4. Hi Amy- I’m excited to begin receiving your posts. At 52, I’m diving into my Plan B life after more than 20 (mostly unfulfilling) years in marketing. I just read – and shared with my 53 year old Plan B brother – your article, The Audicity of Hopelessness which inspired me. My new mantra: Remain flexible, resilient and creative. This has not been an easy journey, but I’m confident that it ultimately will be a rewarding one.

    • Yay! So glad to have you here. I hope you continue to find the blog helpful — and please do keep sharing your thoughts. You’re exactly who I’m writing for : )

  5. Hi Amy, I saw you posted on one of Sarah Goshman’s posts and followed you here. My husband and I are happily on Plan B as Plan A honestly sucked! I am so excited to read more of your posts!

  6. I feel like I am on plan D by now. I made a career change seven years ago due to my company closing my office to consolidate out west. With one child living in DC, another in school there and another a rising senior, moving was really out of the question. Took the severance, my newly minted BA and the classes I needed to receive a certification to teach high school Social Studies. Plan B!! I have spent most of the last seven years more unemployed than employed. Plan C From budget cuts, substituting (the other poster was right, no one thinks it is a real job) and crappy part time work, I have given up on the dream job for any job. But lo and behold, answering an ad that came in a flyer, no less, on my way to another career, Real Estate. Plan D. Start classes next week to get my license and already have a broker to hang it with. He is awesome and already taking me on calls and training me on the things you don’t learn in class.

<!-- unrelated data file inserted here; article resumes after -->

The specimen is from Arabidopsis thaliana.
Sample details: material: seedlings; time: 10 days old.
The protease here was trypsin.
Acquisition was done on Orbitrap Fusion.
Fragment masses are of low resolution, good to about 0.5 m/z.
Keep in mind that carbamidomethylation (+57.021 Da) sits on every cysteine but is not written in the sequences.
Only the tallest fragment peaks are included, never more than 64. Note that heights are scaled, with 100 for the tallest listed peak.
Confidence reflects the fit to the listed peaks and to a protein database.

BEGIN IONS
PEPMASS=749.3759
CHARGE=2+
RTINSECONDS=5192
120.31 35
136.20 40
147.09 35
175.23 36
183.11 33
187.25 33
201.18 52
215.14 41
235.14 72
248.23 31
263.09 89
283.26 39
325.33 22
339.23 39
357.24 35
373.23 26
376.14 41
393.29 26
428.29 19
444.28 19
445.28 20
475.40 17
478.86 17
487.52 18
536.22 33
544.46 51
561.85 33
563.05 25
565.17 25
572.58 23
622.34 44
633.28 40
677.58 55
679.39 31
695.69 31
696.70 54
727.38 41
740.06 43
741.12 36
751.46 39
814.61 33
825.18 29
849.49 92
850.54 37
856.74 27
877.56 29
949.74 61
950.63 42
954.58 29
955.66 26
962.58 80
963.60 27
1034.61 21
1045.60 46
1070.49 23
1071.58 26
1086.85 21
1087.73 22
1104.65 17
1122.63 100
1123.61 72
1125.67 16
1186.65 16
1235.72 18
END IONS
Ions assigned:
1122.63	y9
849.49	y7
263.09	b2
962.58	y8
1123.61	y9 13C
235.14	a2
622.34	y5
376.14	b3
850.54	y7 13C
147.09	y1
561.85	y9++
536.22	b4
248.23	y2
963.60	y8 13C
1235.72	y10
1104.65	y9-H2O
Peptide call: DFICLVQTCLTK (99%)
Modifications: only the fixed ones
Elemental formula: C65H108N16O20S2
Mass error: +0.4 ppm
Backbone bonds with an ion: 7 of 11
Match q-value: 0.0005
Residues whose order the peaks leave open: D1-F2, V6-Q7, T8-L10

Couldn’t have made it without the support of my husband and now, maybe, I can get us back to some kind of reasonable solvency and not living paycheck to paycheck.

    • Best of luck to you! So glad to hear that things seem to be moving in a promising direction. And I know what you mean about opportunities coming from unexpected sources. One of my best freelance gigs came from a former neighbor I bumped into at the movies. Thanks so much for writing, and I hope you’ll stay in touch.
      amy gutman recently posted…Job? Check.My Profile

  7. My Plan B is still hidden from me. I am scared and going downhill quickly. Also a former attorney, people seem to hold that against me. I am glad I found this site, will look at some of the books, see a counselor fairly regularly, but am still suffering from long-term exasperation, depression, and feelings of worthlessness. I was not a big time attorney, I was just small time, mediocre. My resume is looking shoddier as the months / years pass. I now substitute teach which people think of as not a real job, I think. It is stressful though. Anyway, I just wanted to check in. May need consulting services soon…

    • I empathize! I hope you realize that you are not to blame in any way for how you are feeling — you are doing the best you can under very difficult circumstances. That is truly brave and admirable. I hope this blog leaves you feeling a little less despondent and offers some additional ideas or resources. There are millions of us here in Plan B Nation — you are not alone.
      amy gutman recently posted…5 great guidebooks for Plan B NationMy Profile